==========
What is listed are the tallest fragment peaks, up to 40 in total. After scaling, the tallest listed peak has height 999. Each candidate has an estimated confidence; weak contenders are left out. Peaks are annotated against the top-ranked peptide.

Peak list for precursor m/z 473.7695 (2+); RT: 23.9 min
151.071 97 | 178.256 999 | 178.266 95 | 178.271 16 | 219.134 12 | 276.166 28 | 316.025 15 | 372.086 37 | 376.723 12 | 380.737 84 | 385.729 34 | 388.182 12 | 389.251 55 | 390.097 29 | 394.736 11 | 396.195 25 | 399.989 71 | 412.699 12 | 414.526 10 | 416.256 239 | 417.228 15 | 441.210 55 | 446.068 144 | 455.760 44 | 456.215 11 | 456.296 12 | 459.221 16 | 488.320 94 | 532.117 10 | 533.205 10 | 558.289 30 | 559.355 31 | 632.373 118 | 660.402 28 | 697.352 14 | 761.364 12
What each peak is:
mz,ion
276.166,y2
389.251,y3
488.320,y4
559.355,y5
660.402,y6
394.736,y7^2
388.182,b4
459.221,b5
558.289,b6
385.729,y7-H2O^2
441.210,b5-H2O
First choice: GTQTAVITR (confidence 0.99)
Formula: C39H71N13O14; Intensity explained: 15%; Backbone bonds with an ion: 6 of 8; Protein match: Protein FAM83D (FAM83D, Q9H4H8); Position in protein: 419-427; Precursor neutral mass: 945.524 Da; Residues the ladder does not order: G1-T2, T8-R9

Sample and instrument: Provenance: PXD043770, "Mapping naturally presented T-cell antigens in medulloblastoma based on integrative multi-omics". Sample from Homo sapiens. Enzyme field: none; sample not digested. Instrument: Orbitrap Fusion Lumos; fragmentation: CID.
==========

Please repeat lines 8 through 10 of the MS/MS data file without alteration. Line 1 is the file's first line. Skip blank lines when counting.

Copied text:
488.320,y4
559.355,y5
660.402,y6